Publishing an AR Layer with Hoppala

Building a layer with Hoppala

I’ve been experimenting with creating augmented reality layers in my free time, what little there is, and in the past few days I’ve finally been able to pull something together fairly quickly thanks to Hoppala. Hoppala makes the process of building an AR layer for any or all of the Layar, Juniao, and Wikitude mobile apps amazingly easy. Think of it as a CMS for AR browsers.

So how does it work? First you have to have an idea for a layer. Tours, exhibits, and some games lend themselves to the types of layers Hoppala can help build, and within these general types of layers there are lots of interesting possibilities for discovering an visualizing geolocated data. For my layer I started with a very simple idea that would be easy and quick to execute – to map and make available information about the Birch Hill Trail system here in Fairbanks. A proof of concept of this local information layer is already available if your running any of the AR browsers mentioned above if you’d like to skip ahead and see what the final product looks like. Note that I’ll continue to add information to the layer over the summer as I have more time to mark the tails. If you have an idea and some data to start inputting into Hoppala, you’re ready to begin.

Another screenshot from Layar

  1. Create an account at Once your account is created, you can begin creating your first overlay. The overlay will contain all of the information you want to include in your layer.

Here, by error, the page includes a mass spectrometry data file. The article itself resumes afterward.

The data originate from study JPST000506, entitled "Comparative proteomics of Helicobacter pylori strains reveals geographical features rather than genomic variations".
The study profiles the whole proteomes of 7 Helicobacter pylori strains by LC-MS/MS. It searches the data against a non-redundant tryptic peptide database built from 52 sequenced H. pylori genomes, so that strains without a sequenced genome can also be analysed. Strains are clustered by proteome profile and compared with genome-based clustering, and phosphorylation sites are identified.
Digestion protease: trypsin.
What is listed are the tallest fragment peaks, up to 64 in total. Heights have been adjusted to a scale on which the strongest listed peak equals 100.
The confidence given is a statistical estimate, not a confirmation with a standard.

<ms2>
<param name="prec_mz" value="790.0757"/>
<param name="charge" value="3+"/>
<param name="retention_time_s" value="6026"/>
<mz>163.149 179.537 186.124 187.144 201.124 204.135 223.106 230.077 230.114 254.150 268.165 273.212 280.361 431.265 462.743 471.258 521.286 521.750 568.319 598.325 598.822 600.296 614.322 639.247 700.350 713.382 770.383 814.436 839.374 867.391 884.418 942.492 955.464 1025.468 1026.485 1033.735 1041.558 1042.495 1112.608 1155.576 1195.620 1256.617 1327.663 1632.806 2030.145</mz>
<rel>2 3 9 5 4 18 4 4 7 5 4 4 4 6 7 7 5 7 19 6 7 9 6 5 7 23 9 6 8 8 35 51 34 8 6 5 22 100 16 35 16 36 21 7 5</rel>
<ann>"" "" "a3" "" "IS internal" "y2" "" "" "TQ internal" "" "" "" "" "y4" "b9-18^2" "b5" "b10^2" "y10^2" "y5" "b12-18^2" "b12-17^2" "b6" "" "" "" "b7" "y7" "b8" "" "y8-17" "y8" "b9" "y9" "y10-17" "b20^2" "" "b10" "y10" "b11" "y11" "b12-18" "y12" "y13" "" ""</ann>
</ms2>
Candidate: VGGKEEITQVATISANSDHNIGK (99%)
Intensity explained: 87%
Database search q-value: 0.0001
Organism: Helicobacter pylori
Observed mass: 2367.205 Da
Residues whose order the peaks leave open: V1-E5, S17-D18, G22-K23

2. Save your overlay a title and provide your name as the developer.
  3. Build your overlay. If you have ever built a Google Earth layer of worked with Google maps the process will be similar. Add augments to your overlay map and provide information about each of the locations you mark. For each augment you can add a title and 3 lines of description, a thumbnail image, and actions. Actions can add additional interactivity to your overlay. You can send your viewer to a web site, play audio, video, tweet, call and phone, SMS, or send an email. Triggers can be manual or automatic.
  4. Share your overlay. Hoppala is compatible with Layar, Junaio, and Wikitude browsers. For each browser you want to make your overlay available on you must create a developer account. This is a straight forward process. Copy your overlay URL from Hoppala and login into the developer areas of each of the services you want to connect to:
    – Create a new layer in Layar and paste the overlay URL
    – Create a new channel in Junaio and paste the overlay URL
    – Click the Register Hoppala Web Service button ans paste the overlay URL
  5. Wait for all systems to update. Some of the services are faster then others to update new overlays. With the same day you should be able to log into any of the AR browsers on your mobile device and test your overlay. Your overlay will not be available to the public on all platforms. Layar, for instance asks you to Request Approval for your layer. Regardless, you will still be able to see ALL overlays you create and test them through your account.

Below are a couple of screen shots taken testing the overlay as it displays in Layar.

You can easily see there is potential here for lots of really great activities, not just for discovery and visualization, but also for collaborative creation by gathering and sharing on an overlay. I’ll continue to post more on different types of applications as I experiment with them. This initial effort was to determine the capabilities and ease of use of the Hoppola service.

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